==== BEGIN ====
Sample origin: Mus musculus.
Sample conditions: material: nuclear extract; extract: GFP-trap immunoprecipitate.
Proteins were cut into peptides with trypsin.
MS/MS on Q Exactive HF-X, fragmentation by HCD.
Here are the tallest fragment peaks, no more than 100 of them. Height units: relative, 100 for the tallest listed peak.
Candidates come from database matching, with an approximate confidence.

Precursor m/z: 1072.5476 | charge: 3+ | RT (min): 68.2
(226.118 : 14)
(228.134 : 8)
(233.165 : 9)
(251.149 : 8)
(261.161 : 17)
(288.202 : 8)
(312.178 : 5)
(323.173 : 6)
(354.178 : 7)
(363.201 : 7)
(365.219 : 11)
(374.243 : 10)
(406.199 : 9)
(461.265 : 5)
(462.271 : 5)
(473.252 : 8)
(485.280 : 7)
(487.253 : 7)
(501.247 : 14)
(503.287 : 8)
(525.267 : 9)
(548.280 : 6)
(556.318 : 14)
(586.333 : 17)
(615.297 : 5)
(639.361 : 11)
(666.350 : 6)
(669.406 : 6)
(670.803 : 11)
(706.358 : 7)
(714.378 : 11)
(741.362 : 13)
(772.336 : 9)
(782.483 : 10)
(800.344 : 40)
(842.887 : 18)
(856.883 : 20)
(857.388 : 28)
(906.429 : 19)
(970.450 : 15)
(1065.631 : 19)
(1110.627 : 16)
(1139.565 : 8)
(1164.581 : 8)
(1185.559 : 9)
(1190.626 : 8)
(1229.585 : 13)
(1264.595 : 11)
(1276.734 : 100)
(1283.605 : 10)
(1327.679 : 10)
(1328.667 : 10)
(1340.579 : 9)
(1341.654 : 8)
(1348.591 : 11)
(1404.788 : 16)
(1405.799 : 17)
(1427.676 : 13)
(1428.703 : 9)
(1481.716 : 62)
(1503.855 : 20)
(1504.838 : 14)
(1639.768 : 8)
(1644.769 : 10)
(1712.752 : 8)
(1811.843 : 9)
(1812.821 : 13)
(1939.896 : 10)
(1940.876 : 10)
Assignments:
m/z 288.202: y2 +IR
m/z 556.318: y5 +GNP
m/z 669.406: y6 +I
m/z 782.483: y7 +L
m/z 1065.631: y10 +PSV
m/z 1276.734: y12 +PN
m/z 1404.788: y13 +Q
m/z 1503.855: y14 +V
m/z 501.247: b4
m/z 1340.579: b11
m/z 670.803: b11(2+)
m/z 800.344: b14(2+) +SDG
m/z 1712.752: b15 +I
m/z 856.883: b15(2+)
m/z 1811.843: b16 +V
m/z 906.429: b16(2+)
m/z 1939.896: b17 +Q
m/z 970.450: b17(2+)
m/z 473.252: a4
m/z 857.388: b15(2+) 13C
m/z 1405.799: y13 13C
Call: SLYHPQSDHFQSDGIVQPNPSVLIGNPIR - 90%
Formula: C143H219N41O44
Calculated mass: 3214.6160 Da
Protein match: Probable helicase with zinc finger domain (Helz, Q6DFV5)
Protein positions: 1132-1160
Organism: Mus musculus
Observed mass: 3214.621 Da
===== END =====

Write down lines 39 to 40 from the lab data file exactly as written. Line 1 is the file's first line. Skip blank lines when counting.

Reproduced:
(741.362 : 13)
(772.336 : 9)